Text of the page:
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If you've ever lived in beautiful Hot Springs National Park or had occasion to examine the historic underbelly of that city, the impressions likely will endure across a lifetime.

That's been the case with me after serving as executive editor of the city's daily paper, The Sentinel-Record, from 1973 to 1980, when I departed for the Los Angeles Times.

Those seven years proved the most interesting and adventurous of my years in journalism.

And now journalist/author David Hill, a native of Hot Springs, is drawing considerable attention for his new book, five years in production, "The Vapors: A Southern Family, The New York Mob, and the Rise and Fall of Hot Springs."

Hill refers to his book as a "braided" work of family and Hot Springs history spanning 40 years to feature the once-famed Vapors nightclub with its one-armed bandits and national celebrities, opened in 1960 by "well-connected" local celebrity Dane Harris.

It also was a wild and woolly period in the town where mobsters like Al Capone visited and New York mobster Owney Madden settled to become a partner with Harris in the club. A moratorium on syndicate-style slayings prevailed while illegal gambling and corruption flourished, and the stylish Vapors was mysteriously bombed, along with four other bombings in town during those years.

A reinvigorated Vapors nightspot has now reopened with the advent of legal gambling and opening of the state-sanctioned casino at Oaklawn.

The city's shadowy history set a lingering tone for local power brokers doing business and various "activities" in the Hot Springs I came to know well beginning in 1973, after also having lived there as a child when my Army colonel father was troop commander at the former Army Navy Hospital that towers over famed Bathhouse Row.

Six years after The Vapors' demise as an illegal gambling mecca, the mindset of the Leo McLaughlin-era political machine remained more than apparent to a youthful group of newspaper reporters.

I've written previously about some of the exploits of that newsroom with a staff of 13 who soon became dedicated and determined reporters and editors.

The directions I gave to a largely demoralized staff upon arriving in 1973 as a 26-year-old journalist with two whole years of experience as the editor in Newport, while well-intentioned, also were idealistic and naïve.

The paper then had largely been passive and sleepy, content to fill its front pages with wire stories rather than offering local revelations that mattered to readers and residents.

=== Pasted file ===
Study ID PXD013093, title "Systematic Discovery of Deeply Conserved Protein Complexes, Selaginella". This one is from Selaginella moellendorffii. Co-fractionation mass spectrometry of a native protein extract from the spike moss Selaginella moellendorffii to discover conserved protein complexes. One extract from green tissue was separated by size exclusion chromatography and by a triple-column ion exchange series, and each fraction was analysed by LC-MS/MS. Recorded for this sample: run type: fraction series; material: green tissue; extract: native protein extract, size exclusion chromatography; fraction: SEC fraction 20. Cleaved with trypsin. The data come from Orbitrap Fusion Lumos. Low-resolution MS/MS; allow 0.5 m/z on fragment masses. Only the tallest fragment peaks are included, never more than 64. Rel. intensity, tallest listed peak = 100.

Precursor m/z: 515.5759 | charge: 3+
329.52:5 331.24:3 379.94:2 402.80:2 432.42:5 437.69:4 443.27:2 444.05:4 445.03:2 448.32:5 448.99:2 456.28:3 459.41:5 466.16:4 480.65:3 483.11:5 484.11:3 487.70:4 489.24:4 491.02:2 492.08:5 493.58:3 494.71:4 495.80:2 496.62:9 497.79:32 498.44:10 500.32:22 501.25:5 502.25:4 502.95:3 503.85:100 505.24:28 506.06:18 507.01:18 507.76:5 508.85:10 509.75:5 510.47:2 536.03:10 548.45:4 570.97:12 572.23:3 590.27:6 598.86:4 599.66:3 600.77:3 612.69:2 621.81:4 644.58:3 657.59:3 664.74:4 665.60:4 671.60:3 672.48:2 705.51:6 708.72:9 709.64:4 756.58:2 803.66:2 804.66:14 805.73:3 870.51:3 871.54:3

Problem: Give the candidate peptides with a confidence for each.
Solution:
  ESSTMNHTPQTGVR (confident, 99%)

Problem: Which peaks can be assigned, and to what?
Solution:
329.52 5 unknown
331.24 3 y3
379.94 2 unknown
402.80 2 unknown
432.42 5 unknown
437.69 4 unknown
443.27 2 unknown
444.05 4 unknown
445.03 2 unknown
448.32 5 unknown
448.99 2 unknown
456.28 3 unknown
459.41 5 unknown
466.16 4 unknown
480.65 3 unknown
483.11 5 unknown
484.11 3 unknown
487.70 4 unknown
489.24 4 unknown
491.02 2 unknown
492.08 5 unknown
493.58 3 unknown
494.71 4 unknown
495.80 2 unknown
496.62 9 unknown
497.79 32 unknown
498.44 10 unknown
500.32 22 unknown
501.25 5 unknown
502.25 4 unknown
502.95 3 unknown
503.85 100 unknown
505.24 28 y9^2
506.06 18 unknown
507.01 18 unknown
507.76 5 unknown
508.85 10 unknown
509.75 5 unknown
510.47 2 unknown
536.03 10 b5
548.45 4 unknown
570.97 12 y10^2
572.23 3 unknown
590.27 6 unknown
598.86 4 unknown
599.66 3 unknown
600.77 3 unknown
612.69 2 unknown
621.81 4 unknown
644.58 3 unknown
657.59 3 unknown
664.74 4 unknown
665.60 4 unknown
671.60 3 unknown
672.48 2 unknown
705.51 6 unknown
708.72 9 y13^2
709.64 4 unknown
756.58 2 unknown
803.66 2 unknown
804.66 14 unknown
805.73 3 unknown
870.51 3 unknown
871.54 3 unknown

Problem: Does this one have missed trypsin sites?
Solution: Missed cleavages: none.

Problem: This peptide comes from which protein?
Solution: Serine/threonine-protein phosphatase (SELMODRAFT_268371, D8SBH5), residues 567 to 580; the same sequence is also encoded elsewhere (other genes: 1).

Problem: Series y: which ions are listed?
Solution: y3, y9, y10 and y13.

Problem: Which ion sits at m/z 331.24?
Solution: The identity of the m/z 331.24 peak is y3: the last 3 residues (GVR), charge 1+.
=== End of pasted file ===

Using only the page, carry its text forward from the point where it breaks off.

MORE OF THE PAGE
Hill said that, in researching, he found the Sentinel-Record of that era provided no relevant historical material because it intentionally didn't report on what was happening with the city's gambling because the paper's mindset was "we're just not going to talk about what's happening."

Supported by publisher Walter Hussman Jr., I encouraged the staff to dig for relevant stories in the public interest without political party considerations, axes to grind, or friends to favor. In other words, unleash a torrent of authentic reporting.

The staff responded. Stories of wrongdoing and shedding light in darkness began regularly appearing across the front pages. They ranged from exposing a circuit judge who owned a sleazy, out-of-code downtown hotel and a former sheriff turned state legislator who allegedly had allowed illegal cockfighting for payoffs. Two reporters placed horse-racing bets in downtown bars, then wrote about their winnings. The municipal court judge had been continuing DWI cases until they vanished from his docket. And uncovered facts freed an innocent Black laborer charged with rape and robbery from incarceration.

There were news accounts saying the then-sheriff had been (without the court's knowledge) secretly escorting favored prisoners from his jail to out-of-town weekend jaunts.

Hussman, also then 26, who'd hired me and was living in Hot Springs while overseeing the paper's operations, reassured me of his support. There were no "sacred cows" to avoid or protect. That's just how Hussman was, and remains today, in his unflinching support for First Amendment-style journalism as the publisher of this newspaper and WEHCO Media holdings (See the paper's Statement of Core Values on page 2).

There were prices to pay for awakening from years of lethargy. One reporter was beaten, prompting me to distribute big sticks to each staffer with the inscription "For self-protection while telling it like it is." Admittedly pretty cheesy in the era of "Walking Tall." But it did help boost morale, which was my hope.

News of Hill's book indeed brought those memories and more surging back the other day. And I could fully relate to the philosophies and methods that became such an ingrained part of this city's past stretching well into my years there almost 50 years ago.

Meanwhile, time has marched on, as time invariably will, and I anticipate reading Hill's book with an understanding eye.

Now go out into the world and treat everyone you meet exactly like you want them to treat you.


Mike Masterson is a longtime Arkansas journalist, was editor of three Arkansas dailies and headed the master's journalism program at Ohio State University. Email him at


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